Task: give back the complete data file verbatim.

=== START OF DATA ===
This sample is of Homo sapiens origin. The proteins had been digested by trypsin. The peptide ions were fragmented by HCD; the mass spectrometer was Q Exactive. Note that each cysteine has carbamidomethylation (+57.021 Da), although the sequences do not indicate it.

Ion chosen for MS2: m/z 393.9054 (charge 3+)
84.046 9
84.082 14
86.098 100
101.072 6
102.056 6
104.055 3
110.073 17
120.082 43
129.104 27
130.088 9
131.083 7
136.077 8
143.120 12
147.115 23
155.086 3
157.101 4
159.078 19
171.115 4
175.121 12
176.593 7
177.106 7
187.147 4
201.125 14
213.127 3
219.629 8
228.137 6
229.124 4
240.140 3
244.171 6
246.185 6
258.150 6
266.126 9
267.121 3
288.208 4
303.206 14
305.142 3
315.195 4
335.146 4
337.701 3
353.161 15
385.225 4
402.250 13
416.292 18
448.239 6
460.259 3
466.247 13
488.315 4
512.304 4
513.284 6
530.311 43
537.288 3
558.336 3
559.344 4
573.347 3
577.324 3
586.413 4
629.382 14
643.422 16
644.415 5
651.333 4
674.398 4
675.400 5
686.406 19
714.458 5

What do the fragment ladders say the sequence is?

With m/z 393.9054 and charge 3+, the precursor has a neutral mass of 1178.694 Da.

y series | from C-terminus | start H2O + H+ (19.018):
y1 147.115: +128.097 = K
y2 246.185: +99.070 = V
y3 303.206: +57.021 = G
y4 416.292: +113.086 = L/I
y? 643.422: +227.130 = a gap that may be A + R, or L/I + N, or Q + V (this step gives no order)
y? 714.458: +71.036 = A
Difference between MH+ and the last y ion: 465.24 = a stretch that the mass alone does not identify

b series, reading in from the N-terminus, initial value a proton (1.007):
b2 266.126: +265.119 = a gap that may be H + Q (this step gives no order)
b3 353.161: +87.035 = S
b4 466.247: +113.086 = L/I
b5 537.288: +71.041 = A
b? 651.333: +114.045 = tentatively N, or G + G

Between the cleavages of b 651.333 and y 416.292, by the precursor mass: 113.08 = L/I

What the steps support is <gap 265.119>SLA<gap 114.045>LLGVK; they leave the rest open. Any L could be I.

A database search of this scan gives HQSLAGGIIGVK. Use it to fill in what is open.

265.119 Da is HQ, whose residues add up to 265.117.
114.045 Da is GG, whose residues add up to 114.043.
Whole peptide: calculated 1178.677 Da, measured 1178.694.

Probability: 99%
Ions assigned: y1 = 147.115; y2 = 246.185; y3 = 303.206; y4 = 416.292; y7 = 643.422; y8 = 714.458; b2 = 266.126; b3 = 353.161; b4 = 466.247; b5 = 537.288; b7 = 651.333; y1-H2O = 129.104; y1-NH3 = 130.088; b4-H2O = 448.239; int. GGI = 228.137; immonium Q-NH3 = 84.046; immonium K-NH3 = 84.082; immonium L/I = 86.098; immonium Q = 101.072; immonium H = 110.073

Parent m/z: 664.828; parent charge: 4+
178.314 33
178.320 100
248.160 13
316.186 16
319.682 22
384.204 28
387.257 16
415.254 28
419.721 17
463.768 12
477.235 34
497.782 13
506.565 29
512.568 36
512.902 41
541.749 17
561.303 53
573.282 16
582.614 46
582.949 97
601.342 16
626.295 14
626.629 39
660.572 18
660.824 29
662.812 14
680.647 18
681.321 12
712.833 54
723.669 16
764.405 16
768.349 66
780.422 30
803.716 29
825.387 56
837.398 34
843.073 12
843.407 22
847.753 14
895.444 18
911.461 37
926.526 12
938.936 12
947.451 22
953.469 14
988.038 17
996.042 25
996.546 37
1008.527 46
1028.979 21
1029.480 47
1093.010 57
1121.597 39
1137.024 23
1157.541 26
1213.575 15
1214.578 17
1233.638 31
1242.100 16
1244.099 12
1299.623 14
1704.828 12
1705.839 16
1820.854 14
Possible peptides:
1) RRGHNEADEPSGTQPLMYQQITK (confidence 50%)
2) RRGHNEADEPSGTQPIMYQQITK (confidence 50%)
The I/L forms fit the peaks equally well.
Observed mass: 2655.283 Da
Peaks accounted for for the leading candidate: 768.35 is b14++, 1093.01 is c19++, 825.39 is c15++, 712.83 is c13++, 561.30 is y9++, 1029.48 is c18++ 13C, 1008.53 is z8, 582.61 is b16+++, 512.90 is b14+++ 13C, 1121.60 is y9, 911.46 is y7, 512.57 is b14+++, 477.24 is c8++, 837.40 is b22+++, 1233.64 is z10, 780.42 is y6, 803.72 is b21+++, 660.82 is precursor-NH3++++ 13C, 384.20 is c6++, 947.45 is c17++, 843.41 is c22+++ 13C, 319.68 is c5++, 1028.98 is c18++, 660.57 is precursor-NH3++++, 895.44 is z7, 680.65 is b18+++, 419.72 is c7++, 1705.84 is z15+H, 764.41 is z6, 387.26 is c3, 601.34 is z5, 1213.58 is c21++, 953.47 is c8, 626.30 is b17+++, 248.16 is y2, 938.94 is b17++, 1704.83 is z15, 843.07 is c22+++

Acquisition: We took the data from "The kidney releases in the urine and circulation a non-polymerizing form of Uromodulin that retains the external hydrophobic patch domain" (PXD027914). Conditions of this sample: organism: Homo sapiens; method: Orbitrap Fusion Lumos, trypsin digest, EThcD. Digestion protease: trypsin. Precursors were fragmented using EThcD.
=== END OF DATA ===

This sample is of Homo sapiens origin. The proteins had been digested by trypsin. The peptide ions were fragmented by HCD; the mass spectrometer was Q Exactive. Note that each cysteine has carbamidomethylation (+57.021 Da), although the sequences do not indicate it.

Ion chosen for MS2: m/z 393.9054 (charge 3+)
84.046 9
84.082 14
86.098 100
101.072 6
102.056 6
104.055 3
110.073 17
120.082 43
129.104 27
130.088 9
131.083 7
136.077 8
143.120 12
147.115 23
155.086 3
157.101 4
159.078 19
171.115 4
175.121 12
176.593 7
177.106 7
187.147 4
201.125 14
213.127 3
219.629 8
228.137 6
229.124 4
240.140 3
244.171 6
246.185 6
258.150 6
266.126 9
267.121 3
288.208 4
303.206 14
305.142 3
315.195 4
335.146 4
337.701 3
353.161 15
385.225 4
402.250 13
416.292 18
448.239 6
460.259 3
466.247 13
488.315 4
512.304 4
513.284 6
530.311 43
537.288 3
558.336 3
559.344 4
573.347 3
577.324 3
586.413 4
629.382 14
643.422 16
644.415 5
651.333 4
674.398 4
675.400 5
686.406 19
714.458 5

What do the fragment ladders say the sequence is?

With m/z 393.9054 and charge 3+, the precursor has a neutral mass of 1178.694 Da.

y series | from C-terminus | start H2O + H+ (19.018):
y1 147.115: +128.097 = K
y2 246.185: +99.070 = V
y3 303.206: +57.021 = G
y4 416.292: +113.086 = L/I
y? 643.422: +227.130 = a gap that may be A + R, or L/I + N, or Q + V (this step gives no order)
y? 714.458: +71.036 = A
Difference between MH+ and the last y ion: 465.24 = a stretch that the mass alone does not identify

b series, reading in from the N-terminus, initial value a proton (1.007):
b2 266.126: +265.119 = a gap that may be H + Q (this step gives no order)
b3 353.161: +87.035 = S
b4 466.247: +113.086 = L/I
b5 537.288: +71.041 = A
b? 651.333: +114.045 = tentatively N, or G + G

Between the cleavages of b 651.333 and y 416.292, by the precursor mass: 113.08 = L/I

What the steps support is <gap 265.119>SLA<gap 114.045>LLGVK; they leave the rest open. Any L could be I.

A database search of this scan gives HQSLAGGIIGVK. Use it to fill in what is open.

265.119 Da is HQ, whose residues add up to 265.117.
114.045 Da is GG, whose residues add up to 114.043.
Whole peptide: calculated 1178.677 Da, measured 1178.694.

Probability: 99%
Ions assigned: y1 = 147.115; y2 = 246.185; y3 = 303.206; y4 = 416.292; y7 = 643.422; y8 = 714.458; b2 = 266.126; b3 = 353.161; b4 = 466.247; b5 = 537.288; b7 = 651.333; y1-H2O = 129.104; y1-NH3 = 130.088; b4-H2O = 448.239; int. GGI = 228.137; immonium Q-NH3 = 84.046; immonium K-NH3 = 84.082; immonium L/I = 86.098; immonium Q = 101.072; immonium H = 110.073

Parent m/z: 664.828; parent charge: 4+
178.314 33
178.320 100
248.160 13
316.186 16
319.682 22
384.204 28
387.257 16
415.254 28
419.721 17
463.768 12
477.235 34
497.782 13
506.565 29
512.568 36
512.902 41
541.749 17
561.303 53
573.282 16
582.614 46
582.949 97
601.342 16
626.295 14
626.629 39
660.572 18
660.824 29
662.812 14
680.647 18
681.321 12
712.833 54
723.669 16
764.405 16
768.349 66
780.422 30
803.716 29
825.387 56
837.398 34
843.073 12
843.407 22
847.753 14
895.444 18
911.461 37
926.526 12
938.936 12
947.451 22
953.469 14
988.038 17
996.042 25
996.546 37
1008.527 46
1028.979 21
1029.480 47
1093.010 57
1121.597 39
1137.024 23
1157.541 26
1213.575 15
1214.578 17
1233.638 31
1242.100 16
1244.099 12
1299.623 14
1704.828 12
1705.839 16
1820.854 14
Possible peptides:
1) RRGHNEADEPSGTQPLMYQQITK (confidence 50%)
2) RRGHNEADEPSGTQPIMYQQITK (confidence 50%)
The I/L forms fit the peaks equally well.
Observed mass: 2655.283 Da
Peaks accounted for for the leading candidate: 768.35 is b14++, 1093.01 is c19++, 825.39 is c15++, 712.83 is c13++, 561.30 is y9++, 1029.48 is c18++ 13C, 1008.53 is z8, 582.61 is b16+++, 512.90 is b14+++ 13C, 1121.60 is y9, 911.46 is y7, 512.57 is b14+++, 477.24 is c8++, 837.40 is b22+++, 1233.64 is z10, 780.42 is y6, 803.72 is b21+++, 660.82 is precursor-NH3++++ 13C, 384.20 is c6++, 947.45 is c17++, 843.41 is c22+++ 13C, 319.68 is c5++, 1028.98 is c18++, 660.57 is precursor-NH3++++, 895.44 is z7, 680.65 is b18+++, 419.72 is c7++, 1705.84 is z15+H, 764.41 is z6, 387.26 is c3, 601.34 is z5, 1213.58 is c21++, 953.47 is c8, 626.30 is b17+++, 248.16 is y2, 938.94 is b17++, 1704.83 is z15, 843.07 is c22+++

Acquisition: We took the data from "The kidney releases in the urine and circulation a non-polymerizing form of Uromodulin that retains the external hydrophobic patch domain" (PXD027914). Conditions of this sample: organism: Homo sapiens; method: Orbitrap Fusion Lumos, trypsin digest, EThcD. Digestion protease: trypsin. Precursors were fragmented using EThcD.